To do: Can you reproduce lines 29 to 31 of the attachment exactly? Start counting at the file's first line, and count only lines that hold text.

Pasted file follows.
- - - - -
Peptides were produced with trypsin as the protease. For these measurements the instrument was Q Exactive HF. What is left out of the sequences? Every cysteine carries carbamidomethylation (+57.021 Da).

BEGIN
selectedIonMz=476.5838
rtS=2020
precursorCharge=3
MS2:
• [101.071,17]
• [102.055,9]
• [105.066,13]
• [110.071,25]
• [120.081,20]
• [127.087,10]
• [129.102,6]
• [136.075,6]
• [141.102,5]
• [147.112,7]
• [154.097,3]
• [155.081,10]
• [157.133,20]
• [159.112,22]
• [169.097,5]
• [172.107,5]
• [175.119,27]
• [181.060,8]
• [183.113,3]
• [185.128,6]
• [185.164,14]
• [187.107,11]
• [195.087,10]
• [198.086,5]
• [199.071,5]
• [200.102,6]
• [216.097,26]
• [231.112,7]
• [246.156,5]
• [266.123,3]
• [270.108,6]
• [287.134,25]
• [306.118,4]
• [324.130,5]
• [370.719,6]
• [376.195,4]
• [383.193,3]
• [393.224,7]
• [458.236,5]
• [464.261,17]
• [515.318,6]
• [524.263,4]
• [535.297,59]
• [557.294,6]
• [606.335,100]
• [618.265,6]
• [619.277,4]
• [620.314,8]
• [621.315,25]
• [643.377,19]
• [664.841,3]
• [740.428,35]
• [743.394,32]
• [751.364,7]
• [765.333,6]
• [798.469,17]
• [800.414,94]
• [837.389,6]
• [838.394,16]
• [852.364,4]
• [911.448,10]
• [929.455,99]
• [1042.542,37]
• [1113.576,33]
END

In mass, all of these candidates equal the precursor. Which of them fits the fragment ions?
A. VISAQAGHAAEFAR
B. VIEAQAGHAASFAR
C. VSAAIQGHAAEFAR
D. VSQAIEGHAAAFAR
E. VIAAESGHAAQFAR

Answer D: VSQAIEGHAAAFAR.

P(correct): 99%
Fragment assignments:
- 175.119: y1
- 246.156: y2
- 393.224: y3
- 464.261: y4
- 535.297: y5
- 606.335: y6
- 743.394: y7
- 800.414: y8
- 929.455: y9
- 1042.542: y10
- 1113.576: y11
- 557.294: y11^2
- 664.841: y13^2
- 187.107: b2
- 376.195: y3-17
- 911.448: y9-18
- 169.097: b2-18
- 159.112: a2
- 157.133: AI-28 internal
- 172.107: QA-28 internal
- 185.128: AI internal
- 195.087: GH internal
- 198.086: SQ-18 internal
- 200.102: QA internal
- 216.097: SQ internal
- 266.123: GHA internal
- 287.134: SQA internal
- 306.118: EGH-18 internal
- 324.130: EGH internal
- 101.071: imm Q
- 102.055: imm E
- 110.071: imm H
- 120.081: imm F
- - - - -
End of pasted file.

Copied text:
• [195.087,10]
• [198.086,5]
• [199.071,5]